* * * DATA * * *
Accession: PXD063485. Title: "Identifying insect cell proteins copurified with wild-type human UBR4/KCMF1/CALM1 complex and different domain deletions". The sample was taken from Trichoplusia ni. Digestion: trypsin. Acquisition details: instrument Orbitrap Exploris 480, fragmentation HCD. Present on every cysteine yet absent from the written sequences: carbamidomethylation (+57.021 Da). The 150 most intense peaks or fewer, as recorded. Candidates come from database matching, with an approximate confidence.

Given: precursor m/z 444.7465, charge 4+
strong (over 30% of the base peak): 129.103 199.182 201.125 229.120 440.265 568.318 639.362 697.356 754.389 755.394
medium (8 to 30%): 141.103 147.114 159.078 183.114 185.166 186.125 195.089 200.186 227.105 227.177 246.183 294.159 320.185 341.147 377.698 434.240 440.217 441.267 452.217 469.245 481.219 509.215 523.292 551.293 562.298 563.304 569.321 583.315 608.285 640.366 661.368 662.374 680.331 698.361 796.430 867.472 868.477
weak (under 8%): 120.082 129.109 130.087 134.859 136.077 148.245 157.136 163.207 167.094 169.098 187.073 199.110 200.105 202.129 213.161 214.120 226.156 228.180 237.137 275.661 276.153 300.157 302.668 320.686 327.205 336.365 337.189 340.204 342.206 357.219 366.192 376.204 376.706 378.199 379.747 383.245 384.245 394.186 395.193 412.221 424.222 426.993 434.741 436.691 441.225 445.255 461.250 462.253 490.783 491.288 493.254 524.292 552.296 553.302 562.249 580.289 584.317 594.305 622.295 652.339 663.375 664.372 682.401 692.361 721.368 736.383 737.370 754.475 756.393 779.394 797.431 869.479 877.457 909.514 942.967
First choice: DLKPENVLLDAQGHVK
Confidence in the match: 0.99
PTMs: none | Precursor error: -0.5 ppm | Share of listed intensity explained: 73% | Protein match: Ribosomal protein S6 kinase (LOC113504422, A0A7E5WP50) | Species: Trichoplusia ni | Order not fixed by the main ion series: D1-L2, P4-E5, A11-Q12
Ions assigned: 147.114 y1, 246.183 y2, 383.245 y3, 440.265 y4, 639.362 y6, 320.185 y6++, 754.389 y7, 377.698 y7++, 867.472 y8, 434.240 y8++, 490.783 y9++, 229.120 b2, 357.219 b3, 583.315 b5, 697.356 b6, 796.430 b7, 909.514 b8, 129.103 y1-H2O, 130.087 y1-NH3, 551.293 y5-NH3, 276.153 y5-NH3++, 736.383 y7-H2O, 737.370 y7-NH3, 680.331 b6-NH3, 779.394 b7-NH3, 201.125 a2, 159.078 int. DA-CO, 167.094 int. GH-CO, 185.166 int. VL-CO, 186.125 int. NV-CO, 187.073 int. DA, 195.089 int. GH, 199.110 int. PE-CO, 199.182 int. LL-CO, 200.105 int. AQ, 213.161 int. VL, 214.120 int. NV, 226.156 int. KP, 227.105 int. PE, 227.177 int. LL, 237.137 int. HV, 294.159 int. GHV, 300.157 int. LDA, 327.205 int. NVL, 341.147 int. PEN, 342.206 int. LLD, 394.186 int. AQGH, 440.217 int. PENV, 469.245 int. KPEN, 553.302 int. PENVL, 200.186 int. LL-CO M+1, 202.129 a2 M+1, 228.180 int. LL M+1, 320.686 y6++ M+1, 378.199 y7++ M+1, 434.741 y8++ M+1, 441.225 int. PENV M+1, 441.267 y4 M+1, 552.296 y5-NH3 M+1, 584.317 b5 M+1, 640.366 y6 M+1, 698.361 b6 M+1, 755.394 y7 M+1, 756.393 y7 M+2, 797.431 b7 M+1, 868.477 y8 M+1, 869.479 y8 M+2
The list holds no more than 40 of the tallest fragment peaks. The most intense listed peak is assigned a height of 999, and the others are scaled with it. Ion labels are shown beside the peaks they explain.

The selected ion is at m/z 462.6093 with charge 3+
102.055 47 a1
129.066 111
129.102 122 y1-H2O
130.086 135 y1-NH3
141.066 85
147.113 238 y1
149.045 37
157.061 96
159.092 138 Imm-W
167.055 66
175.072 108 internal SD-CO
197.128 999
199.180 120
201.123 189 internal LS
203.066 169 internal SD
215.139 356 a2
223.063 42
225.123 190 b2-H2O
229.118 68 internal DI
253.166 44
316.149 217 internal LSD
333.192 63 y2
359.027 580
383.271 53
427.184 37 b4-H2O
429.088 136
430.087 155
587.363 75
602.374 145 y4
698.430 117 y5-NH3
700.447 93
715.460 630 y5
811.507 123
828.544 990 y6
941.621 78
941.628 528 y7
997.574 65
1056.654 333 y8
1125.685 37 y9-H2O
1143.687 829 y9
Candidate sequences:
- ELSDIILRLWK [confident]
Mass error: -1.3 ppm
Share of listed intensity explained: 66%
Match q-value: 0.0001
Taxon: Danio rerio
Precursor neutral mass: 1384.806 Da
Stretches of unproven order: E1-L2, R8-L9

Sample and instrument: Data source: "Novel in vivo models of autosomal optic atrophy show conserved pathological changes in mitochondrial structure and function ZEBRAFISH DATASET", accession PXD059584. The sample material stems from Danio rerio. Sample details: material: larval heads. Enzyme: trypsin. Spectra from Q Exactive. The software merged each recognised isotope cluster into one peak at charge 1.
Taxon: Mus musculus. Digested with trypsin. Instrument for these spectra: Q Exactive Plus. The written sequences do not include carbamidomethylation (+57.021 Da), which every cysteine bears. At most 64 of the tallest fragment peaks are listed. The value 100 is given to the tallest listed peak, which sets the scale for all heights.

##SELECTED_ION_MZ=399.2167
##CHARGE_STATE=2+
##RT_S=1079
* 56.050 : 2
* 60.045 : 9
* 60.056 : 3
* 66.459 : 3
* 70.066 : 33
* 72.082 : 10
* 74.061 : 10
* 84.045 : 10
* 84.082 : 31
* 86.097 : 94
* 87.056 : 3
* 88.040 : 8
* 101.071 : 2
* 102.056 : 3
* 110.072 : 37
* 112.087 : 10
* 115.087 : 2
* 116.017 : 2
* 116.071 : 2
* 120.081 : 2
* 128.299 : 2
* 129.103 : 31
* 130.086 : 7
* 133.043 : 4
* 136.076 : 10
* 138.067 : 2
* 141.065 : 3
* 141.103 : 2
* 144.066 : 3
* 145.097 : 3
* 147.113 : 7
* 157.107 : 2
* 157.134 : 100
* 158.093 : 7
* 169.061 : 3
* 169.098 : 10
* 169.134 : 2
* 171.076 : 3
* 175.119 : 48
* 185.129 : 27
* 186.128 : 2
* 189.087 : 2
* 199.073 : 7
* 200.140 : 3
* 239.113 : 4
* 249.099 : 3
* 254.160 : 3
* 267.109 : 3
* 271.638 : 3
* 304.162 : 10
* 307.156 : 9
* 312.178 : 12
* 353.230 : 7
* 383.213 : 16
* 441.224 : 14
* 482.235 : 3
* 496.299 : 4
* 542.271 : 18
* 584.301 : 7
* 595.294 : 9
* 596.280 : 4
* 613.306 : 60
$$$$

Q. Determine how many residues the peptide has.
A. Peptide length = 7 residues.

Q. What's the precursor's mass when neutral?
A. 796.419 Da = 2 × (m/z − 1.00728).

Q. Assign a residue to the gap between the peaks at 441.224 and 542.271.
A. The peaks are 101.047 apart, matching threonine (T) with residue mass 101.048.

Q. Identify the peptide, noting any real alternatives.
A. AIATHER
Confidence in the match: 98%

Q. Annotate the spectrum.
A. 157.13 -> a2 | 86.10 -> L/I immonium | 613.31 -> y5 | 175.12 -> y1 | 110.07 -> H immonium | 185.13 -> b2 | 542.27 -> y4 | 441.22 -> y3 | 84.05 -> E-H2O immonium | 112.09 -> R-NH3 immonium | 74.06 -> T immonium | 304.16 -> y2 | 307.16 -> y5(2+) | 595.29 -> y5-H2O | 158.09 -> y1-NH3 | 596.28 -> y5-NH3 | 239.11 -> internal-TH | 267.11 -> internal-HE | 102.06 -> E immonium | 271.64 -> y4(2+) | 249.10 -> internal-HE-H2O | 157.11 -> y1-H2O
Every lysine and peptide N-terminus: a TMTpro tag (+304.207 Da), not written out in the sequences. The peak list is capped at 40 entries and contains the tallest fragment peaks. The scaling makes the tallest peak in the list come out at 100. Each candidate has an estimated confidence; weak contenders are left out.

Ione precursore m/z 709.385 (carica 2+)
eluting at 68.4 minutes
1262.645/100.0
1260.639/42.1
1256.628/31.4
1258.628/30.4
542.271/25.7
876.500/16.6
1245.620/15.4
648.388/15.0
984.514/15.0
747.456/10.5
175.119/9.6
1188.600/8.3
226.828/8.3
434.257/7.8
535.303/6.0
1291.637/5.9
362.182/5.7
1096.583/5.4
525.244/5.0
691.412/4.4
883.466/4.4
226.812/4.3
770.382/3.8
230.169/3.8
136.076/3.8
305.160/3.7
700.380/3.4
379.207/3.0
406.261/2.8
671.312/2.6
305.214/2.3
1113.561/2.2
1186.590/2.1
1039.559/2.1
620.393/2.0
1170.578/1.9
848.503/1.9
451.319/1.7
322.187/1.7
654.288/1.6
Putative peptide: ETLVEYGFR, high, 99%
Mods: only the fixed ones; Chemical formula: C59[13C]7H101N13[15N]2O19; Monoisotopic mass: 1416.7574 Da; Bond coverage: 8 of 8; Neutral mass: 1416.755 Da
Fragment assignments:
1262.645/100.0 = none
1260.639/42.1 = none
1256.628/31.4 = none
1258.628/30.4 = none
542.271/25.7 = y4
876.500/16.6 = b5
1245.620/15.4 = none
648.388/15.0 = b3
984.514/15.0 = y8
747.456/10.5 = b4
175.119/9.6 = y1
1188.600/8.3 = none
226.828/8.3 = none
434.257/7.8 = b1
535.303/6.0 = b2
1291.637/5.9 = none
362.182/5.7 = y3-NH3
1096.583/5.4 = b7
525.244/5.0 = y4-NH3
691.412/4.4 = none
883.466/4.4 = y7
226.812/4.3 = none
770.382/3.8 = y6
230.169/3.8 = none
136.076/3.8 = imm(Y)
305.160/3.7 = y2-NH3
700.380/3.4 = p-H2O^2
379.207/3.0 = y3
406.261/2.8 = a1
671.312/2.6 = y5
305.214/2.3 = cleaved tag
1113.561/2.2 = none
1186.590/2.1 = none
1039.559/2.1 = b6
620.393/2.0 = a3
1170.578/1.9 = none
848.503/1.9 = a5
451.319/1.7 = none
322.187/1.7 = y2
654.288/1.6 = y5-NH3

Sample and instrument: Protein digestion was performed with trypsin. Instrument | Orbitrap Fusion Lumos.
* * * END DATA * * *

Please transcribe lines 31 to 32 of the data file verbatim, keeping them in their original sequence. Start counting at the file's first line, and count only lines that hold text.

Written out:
253.166 44
316.149 217 internal LSD